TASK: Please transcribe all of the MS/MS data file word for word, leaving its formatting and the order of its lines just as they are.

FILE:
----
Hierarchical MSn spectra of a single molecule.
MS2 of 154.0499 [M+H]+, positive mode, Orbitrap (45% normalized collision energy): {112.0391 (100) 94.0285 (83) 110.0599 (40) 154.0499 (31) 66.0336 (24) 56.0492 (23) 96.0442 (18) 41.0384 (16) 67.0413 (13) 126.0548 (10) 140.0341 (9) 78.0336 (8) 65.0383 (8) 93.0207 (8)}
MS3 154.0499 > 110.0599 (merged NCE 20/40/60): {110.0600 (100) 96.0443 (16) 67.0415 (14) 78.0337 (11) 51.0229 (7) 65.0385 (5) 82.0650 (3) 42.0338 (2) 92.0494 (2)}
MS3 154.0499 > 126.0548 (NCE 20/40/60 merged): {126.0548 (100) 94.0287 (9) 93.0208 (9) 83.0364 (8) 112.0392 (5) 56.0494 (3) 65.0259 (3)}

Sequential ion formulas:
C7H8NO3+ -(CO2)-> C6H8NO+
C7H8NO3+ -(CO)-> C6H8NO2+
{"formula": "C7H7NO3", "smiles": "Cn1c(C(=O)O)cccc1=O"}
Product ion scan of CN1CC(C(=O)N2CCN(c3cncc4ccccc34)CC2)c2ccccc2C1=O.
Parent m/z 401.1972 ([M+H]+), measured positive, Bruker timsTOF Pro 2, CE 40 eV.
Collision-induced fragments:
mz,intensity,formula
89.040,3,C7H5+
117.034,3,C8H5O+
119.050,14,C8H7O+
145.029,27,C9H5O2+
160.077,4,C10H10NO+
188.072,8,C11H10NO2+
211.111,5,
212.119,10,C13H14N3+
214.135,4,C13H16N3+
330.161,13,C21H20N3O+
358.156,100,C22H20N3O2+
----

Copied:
Hierarchical MSn spectra of a single molecule.
MS2 of 154.0499 [M+H]+, positive mode, Orbitrap (45% normalized collision energy): {112.0391 (100) 94.0285 (83) 110.0599 (40) 154.0499 (31) 66.0336 (24) 56.0492 (23) 96.0442 (18) 41.0384 (16) 67.0413 (13) 126.0548 (10) 140.0341 (9) 78.0336 (8) 65.0383 (8) 93.0207 (8)}
MS3 154.0499 > 110.0599 (merged NCE 20/40/60): {110.0600 (100) 96.0443 (16) 67.0415 (14) 78.0337 (11) 51.0229 (7) 65.0385 (5) 82.0650 (3) 42.0338 (2) 92.0494 (2)}
MS3 154.0499 > 126.0548 (NCE 20/40/60 merged): {126.0548 (100) 94.0287 (9) 93.0208 (9) 83.0364 (8) 112.0392 (5) 56.0494 (3) 65.0259 (3)}

Sequential ion formulas:
C7H8NO3+ -(CO2)-> C6H8NO+
C7H8NO3+ -(CO)-> C6H8NO2+
{"formula": "C7H7NO3", "smiles": "Cn1c(C(=O)O)cccc1=O"}
Product ion scan of CN1CC(C(=O)N2CCN(c3cncc4ccccc34)CC2)c2ccccc2C1=O.
Parent m/z 401.1972 ([M+H]+), measured positive, Bruker timsTOF Pro 2, CE 40 eV.
Collision-induced fragments:
mz,intensity,formula
89.040,3,C7H5+
117.034,3,C8H5O+
119.050,14,C8H7O+
145.029,27,C9H5O2+
160.077,4,C10H10NO+
188.072,8,C11H10NO2+
211.111,5,
212.119,10,C13H14N3+
214.135,4,C13H16N3+
330.161,13,C21H20N3O+
358.156,100,C22H20N3O2+